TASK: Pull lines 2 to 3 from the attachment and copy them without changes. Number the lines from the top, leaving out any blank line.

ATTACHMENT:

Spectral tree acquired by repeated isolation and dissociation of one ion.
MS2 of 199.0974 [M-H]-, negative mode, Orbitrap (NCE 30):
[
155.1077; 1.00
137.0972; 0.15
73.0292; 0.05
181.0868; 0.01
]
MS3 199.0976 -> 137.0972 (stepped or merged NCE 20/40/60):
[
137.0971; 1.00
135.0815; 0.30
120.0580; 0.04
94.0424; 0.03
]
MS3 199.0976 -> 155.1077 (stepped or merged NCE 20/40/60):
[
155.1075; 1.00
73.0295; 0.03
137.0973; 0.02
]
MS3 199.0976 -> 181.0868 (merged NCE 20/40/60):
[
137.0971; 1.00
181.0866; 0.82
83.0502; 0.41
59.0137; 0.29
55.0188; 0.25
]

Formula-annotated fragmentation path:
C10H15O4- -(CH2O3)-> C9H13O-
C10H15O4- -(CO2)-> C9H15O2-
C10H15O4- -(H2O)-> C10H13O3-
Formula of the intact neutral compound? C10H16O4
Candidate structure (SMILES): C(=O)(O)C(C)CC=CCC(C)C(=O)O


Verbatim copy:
MS2 of 199.0974 [M-H]-, negative mode, Orbitrap (NCE 30):
[